Bulls take big 98-96 win over Pacers

When the Bulls showed up Tuesday in Indianapolis, it seemed like a funeral and they’d be in a casket. The four consecutive losses dropped them below .500, they’d suffered humiliating blowout losses to non contending teams, and the obituary was being written.

And then they sat up and declared, “We ain’t dead yet!”

That was with Jimmy Butler’s 10 footer from the right elbow with 3.7 seconds left for the game winner in a 98-96 victory over the Indiana Pacers after surviving a C.J. Miles three at the buzzer.

It’s not like the Bulls’ season has been revived. Just still alive.

They’re two games behind the eighth place Pacers, but the victory gave the Bulls, 37-37, the season tiebreaker with a 3-1 margin. The Bulls also currently hold the division tiebreaker on seventh place Detroit, whom the Bulls host Saturday. So a season and a playoff spot still, at least, has a heartbeat.

“We knew we had to win this one,” said Bulls coach Fred Hoiberg. “It’s already an uphill battle, but it would be a mountain to climb if we didn’t get this one. It was a huge win for us. Guys stepped up big and made the right plays down the stretch, defended well the last couple of possessions and hopefully we can build on this and play well Thursday (in Houston).”

The Bulls were led by Nikola Mirotic with 28 points and 10 rebounds, making seven of 13 threes and scoring 15 points in the second quarter in a game that jerked back and forth tug-o-war style throughout with 14 lead changes and 12 ties. The Pacers are 39-35 and were led by Paul George’s 20 points.

Butler added 14 points. Pau Gasol had 10 points, 11 rebounds, seven assists and seven turnovers. Derrick Rose had eight points on four of 15 shooting with an elbow injury that left him unable to use his left hand. Taj Gibson was scoreless and had to leave at halftime with a rib contusion. E’Twaun Moore returned from his strained hamstring, and Hoiberg said Butler’s back has also been giving him problems.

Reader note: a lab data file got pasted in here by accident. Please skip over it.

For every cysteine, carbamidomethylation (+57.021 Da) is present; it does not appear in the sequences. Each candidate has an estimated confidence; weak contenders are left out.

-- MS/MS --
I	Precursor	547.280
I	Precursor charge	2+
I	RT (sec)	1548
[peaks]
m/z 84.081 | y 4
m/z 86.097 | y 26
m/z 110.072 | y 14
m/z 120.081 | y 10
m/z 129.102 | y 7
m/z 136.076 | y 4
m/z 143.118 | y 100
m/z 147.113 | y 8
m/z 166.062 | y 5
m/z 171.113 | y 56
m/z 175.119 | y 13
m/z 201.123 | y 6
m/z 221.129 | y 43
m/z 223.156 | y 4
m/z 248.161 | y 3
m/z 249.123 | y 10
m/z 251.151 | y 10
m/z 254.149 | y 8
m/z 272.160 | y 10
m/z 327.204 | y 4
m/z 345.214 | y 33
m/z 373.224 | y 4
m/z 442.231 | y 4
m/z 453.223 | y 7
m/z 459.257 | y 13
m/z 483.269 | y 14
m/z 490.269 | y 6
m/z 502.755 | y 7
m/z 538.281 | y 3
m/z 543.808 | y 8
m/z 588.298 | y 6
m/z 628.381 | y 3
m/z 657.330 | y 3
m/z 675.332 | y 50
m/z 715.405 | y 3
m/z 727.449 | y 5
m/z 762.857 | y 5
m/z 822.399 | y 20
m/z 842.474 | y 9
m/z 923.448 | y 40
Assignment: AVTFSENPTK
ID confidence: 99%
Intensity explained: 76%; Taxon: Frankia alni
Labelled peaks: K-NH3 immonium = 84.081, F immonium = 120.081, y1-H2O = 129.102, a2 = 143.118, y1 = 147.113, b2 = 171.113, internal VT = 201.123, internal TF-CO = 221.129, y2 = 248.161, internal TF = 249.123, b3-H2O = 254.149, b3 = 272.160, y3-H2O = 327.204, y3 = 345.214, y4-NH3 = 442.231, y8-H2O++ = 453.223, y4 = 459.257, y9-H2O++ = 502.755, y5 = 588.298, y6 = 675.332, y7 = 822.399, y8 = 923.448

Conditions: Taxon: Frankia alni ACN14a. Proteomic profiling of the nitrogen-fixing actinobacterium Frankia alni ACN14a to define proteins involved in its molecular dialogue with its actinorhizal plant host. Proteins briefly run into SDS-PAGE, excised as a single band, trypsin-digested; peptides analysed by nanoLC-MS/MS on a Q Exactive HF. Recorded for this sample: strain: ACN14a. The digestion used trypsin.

“I’m always confident,” Butler said about taking that last shot despite shooting 20 percent on threes and 39 percent overall since the All-Star break. “I just need my body to stay where I can compete and help my team. I’m willing to do whatever it takes to get into these playoffs; my teammates know that, my coaches know that. I hope everybody knows that.

“Excited to get a win,” Butler added. “I know everyone plays hard, gives all they got every night. When you come up short, it hurts. It was big to get a win here; guys are nicked up. To pull out a win like this on the road against a playoff team is big for us.

“Tired,” Butler responded when asked about being subdued after the game winner. “We don’t get to do what you all (media) do and hold microphones and ask questions; guys are tired.”

Perhaps it’s not what anyone wants to hear in this stretch run of the season. But it is the best answer to the supposed big mystery about what is wrong with these Bulls. Not talented enough? Somewhat. Since the All-Star break, they don’t have anyone playing well enough to make an All-Star team. But it’s more likely the accumulation of a season—more like five seasons—of unrelenting injuries, dashed hopes, failed expectations, incessant and unremitting questioning, disappointment, demands and dirges played around them.

“We know we try to get in the playoffs every year,” said Rose. “We are going to try our hardest to keep it going. This year has been up and down. Who knows? In the playoffs, maybe we can get things rolling by coming together. But it’s going to take us getting there to do it.”